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Philosophical Foundations of Law and Neuroscience$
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Dennis Patterson and Michael S. Pardo

Print publication date: 2016

Print ISBN-13: 9780198743095

Published to Oxford Scholarship Online: August 2016

DOI: 10.1093/acprof:oso/9780198743095.001.0001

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Unconscious Mens Rea: Lapses, Negligence, and Criminal Responsibility

Unconscious Mens Rea: Lapses, Negligence, and Criminal Responsibility

(p.161) 8 Unconscious Mens Rea: Lapses, Negligence, and Criminal Responsibility
Philosophical Foundations of Law and Neuroscience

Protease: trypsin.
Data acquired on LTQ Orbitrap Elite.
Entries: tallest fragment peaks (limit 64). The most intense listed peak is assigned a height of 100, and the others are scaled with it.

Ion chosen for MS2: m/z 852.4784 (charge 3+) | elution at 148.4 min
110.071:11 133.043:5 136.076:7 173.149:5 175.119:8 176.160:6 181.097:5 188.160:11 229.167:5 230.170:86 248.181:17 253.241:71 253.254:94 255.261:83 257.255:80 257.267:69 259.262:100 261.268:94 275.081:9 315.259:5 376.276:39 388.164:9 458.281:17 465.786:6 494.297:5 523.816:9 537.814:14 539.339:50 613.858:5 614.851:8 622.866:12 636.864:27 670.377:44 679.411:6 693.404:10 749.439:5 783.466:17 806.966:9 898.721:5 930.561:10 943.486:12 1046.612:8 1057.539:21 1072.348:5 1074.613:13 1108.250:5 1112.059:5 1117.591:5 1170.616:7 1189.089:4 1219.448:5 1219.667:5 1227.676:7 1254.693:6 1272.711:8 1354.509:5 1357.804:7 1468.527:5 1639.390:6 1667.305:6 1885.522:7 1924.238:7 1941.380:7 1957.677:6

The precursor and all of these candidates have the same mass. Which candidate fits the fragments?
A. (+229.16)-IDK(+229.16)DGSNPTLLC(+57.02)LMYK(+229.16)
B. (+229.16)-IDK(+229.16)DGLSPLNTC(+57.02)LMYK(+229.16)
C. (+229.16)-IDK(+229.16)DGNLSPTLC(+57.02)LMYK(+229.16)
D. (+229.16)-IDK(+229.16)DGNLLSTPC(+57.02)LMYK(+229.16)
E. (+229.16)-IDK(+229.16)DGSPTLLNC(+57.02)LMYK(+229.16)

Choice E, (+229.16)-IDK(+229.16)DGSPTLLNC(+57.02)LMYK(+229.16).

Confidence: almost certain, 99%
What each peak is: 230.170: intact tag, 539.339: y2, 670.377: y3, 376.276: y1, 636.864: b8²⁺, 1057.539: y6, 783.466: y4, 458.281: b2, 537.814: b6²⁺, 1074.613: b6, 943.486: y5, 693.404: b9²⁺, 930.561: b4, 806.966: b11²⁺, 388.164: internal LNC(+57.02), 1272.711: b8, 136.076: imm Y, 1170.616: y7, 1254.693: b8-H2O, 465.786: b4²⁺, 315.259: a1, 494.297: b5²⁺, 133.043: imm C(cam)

Katrina L. Sifferd

Oxford University Press

This chapter considers arguments by Neil Levy for the proposition that direct conscious awareness is a prerequisite for responsibility. It argues that cases of negligent criminal harm indicate that Levy’s claim that moral responsibility requires synchronic conscious awareness of the moral significance of an act is too strict. Furthermore, the chapter claims that tracing conditions cannot be successfully used to bolster Levy’s account. Instead, current legal practices indicate that criminal responsibility requires the capacity for diachronic agency and self-control, not synchronic conscious control. This means that an agent may be responsible for harm related to lapses even if they at no point could have reasonably foreseen the possibility of causing criminal harm.

Keywords:   Neil Levy, direct conscious awareness, negligent criminal harm, synchronic conscious awareness, moral responsibility, criminal responsibility, diachronic agency, self-control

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